Wednesday, September 16, 2009

Health Care Debate: Ultimately Flawed

Someone once asked, “Should I pray for good health, for prevention of cancer and heart disease, or should I pray that my habits be healthy, and that I might have the will power to exercise and eat well?” I replied that both were admirable prayers, and worth speaking to the heart of God, but one very important prayer should be added: “Pray for good veins. No matter how healthy you are, eventually you are going to need blood drawn or an IV inserted. If your veins are lousy you are going to be in for a heap of misery”.

The inevitability of illness requires careful consideration as we go about our lives. My advice to pray for good veins was a form of “supernatural insurance”, preparing for what each and every one of us has or will face in our lifetime. As the health care debate rages on it is important for us to examine our priorities and understand that sickness, decline and death are unavoidable for all but the statistically few who die suddenly or unexpectedly. Most of us will experience poor health. This requires prudent decision making prior to the event.

Prudence is not a gift in our culture. We are a culture that values spontaneity, encourages living in the “here and now”, grabbing “life by the horns”. Many have made imprudent decisions regarding health care. Many who have access to care have decided the cost of medical insurance was not a priority for understandable reasons, others ignoble. Perhaps the money deducted for health insurance was thought better funneled to rent, food, or some other necessity. Perhaps it was determined better used for travel, leisure, or entertainment. Whatever the reasoning, when one is sick, it suddenly becomes a priority, and often at that time it is unavailable. For those who must choose necessities over insurance for the survival of their families, I support providing assistance. For those choosing leisure over prudence, I do not.

As a child I listened attentively to the story of the grasshopper and the ant as they prepared for winter. The ant was industrious, the grasshopper concerned with entertainment and “grabbing life by the horns”. When the harsh winter set in, the ant was prepared, the grasshopper was not. Our nation is full of grasshoppers. There are millions upon millions of able-bodied men and women who choose to rely on the government for their daily needs, and ultimately, on the taxes of those who work prudently to provide for themselves and their families. For those who are disabled, diseased, mentally ill, or otherwise unable to care for themselves, I support providing assistance. For those unexpectedly in need of temporary help because of job loss or injury, I support assistance. For those imprudently choosing sloth over industriousness, I do not.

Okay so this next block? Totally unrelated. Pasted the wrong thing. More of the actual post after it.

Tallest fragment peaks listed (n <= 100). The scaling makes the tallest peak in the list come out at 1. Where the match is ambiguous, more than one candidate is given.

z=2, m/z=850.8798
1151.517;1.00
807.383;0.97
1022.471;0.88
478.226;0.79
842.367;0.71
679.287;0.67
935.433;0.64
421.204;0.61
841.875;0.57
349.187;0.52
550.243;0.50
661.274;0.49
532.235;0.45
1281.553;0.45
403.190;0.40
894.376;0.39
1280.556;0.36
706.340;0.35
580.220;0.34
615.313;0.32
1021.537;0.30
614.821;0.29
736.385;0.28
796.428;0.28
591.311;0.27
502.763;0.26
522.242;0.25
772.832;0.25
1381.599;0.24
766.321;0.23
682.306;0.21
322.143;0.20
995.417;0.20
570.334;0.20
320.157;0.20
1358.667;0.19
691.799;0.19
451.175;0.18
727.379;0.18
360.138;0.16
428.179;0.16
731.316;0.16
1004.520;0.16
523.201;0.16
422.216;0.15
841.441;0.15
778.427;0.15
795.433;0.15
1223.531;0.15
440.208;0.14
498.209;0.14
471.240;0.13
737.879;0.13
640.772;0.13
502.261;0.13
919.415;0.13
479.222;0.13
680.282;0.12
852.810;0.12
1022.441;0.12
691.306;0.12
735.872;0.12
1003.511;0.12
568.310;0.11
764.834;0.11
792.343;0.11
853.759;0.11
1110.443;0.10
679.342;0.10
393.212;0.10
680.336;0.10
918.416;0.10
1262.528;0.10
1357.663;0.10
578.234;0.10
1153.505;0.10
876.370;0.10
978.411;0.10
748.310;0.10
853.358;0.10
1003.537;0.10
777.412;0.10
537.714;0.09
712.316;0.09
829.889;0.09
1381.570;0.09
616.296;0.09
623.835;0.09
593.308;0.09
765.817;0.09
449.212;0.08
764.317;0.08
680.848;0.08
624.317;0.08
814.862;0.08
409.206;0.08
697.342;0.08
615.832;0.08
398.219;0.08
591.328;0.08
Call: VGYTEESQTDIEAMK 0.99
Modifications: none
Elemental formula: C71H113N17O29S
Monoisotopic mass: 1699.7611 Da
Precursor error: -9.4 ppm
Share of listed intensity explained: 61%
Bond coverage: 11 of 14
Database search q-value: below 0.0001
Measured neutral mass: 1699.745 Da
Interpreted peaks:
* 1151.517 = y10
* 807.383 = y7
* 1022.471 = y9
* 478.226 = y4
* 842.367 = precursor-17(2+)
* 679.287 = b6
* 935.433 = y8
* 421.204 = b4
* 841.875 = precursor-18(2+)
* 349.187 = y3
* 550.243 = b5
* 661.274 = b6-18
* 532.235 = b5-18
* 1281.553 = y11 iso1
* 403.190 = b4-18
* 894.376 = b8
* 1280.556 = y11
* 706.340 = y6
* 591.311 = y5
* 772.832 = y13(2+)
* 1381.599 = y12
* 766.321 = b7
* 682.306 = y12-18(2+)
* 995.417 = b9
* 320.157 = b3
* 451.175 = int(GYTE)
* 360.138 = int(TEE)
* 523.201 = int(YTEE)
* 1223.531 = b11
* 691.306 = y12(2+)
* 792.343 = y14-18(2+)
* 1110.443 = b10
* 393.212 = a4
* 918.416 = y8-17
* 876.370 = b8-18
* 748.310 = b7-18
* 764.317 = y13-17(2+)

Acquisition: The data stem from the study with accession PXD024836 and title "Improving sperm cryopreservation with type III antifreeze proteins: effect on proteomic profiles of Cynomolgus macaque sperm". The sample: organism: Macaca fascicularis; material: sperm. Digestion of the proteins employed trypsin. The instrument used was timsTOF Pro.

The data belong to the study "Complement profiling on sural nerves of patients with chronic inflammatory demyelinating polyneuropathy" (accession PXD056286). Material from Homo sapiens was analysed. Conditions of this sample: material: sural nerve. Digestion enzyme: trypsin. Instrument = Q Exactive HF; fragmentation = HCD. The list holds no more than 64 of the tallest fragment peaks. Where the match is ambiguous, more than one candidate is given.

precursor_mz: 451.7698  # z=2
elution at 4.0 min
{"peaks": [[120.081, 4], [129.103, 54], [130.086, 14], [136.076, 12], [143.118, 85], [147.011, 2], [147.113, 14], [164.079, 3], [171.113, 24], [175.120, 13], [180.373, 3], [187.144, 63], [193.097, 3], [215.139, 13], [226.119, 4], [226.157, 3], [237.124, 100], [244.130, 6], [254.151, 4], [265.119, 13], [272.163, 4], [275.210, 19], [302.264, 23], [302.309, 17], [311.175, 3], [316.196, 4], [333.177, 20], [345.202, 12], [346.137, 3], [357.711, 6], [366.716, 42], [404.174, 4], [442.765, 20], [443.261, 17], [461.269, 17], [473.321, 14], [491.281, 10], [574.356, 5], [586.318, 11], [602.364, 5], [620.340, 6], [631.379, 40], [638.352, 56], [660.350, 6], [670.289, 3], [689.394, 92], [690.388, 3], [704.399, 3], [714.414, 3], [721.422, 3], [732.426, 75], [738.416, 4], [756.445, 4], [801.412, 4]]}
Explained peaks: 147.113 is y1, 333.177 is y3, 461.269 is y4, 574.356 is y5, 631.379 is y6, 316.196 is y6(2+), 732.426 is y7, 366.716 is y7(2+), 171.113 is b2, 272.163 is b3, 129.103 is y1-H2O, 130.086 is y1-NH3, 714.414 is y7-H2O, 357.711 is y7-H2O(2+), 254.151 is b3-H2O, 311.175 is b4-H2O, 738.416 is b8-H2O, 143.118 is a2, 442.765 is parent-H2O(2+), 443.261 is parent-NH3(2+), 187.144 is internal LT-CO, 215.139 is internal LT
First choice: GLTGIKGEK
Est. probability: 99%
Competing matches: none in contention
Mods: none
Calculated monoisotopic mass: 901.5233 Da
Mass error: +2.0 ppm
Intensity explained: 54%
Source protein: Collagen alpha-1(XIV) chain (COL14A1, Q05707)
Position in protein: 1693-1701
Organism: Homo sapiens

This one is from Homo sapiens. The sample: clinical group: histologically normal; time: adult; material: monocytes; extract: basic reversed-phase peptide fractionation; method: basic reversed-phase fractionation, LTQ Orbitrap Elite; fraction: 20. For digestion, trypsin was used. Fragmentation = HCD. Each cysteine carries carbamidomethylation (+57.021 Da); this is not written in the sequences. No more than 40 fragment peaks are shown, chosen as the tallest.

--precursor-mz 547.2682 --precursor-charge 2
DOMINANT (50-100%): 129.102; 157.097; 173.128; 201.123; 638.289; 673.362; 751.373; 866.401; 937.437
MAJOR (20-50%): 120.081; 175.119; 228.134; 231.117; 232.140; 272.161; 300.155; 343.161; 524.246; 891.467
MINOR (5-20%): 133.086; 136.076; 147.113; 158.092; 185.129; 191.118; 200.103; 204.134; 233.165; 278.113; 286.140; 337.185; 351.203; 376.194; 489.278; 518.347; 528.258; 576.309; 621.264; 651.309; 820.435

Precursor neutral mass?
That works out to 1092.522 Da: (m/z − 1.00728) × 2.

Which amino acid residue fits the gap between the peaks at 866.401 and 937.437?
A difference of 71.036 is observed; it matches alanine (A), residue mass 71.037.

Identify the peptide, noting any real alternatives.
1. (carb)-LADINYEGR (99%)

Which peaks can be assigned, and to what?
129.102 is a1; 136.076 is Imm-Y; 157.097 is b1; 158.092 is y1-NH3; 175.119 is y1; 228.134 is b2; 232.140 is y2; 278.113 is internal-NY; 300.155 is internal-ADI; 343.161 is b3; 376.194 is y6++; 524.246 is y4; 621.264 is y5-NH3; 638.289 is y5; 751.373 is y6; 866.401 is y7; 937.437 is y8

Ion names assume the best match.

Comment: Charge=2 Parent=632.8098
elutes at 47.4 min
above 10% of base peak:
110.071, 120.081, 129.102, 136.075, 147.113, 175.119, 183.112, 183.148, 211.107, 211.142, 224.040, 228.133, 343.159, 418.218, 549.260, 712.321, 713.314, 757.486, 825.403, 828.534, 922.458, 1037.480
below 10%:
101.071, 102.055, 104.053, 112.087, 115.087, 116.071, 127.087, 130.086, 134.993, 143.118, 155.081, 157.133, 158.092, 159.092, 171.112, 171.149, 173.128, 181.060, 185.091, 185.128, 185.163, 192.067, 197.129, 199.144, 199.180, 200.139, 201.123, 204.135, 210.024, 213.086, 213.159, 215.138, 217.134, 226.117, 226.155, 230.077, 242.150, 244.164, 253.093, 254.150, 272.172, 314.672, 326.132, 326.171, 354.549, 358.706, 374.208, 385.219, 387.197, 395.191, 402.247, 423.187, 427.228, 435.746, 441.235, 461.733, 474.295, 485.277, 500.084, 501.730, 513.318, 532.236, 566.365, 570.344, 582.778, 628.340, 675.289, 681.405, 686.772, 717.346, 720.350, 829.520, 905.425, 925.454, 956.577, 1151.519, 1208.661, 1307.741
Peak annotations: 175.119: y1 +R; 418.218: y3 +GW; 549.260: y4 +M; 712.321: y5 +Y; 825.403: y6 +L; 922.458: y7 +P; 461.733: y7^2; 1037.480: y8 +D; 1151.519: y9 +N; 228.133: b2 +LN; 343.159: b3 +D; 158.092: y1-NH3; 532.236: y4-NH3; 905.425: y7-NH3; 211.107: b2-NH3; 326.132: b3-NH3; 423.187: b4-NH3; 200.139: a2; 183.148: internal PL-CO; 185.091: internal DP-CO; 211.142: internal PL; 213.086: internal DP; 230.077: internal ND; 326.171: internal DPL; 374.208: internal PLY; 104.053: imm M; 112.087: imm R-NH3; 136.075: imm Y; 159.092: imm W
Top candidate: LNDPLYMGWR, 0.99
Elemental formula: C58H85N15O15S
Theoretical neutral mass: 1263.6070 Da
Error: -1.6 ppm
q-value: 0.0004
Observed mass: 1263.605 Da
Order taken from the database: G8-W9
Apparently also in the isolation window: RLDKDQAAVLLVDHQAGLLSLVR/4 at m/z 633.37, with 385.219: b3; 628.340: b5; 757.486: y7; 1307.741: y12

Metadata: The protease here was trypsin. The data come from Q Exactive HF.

Ultimately, I believe the health care debate is flawed. I believe the debate should really be about what responsibility the men and women our society have for their own well-being. I believe the underlying reality that we are a nation that has enabled those who would choose imprudence by supporting them in their poor decisions with broad, unsustainable public assistance programs should be the true discussion regarding universal health care. There is little regard for personal responsibility among vast populations in our nation, a reality that has kept many in political power. Personal responsibility for one’s well-being must be considered carefully…or we will continue to reward sloth and poor health choices on the backs of hard working men and women of this nation.

3 comments:

  1. Praised be Jesus Christ!
    Now and forever!
    Dave,
    I appreciate your insights, and I must say that I apperciate your input on my post
    ,,on facebook
    .. about end of life issues.. Thanks a million..
    You see, we are in a battle
    After all,
    We are the Church Militant!
    God bless,
    Ellen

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  2. Thought-provoking reflections from someone within health care. Thank you for sharing them.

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  3. I agree with what you say--and I think the major problem with our healthcare system is that we have divorced the cost from the service. There are very few people who have to consider the cost/benefit ratio involved in any medical care and hence no incentive for any provider to look at how to provide quality care for less money. Our local imaging center now offers internet access and plush robes but no one is advertising that their MRIs cost less than the place down teh street.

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I am always interested and appreciative of your comments and thank you for taking the time. God bless you.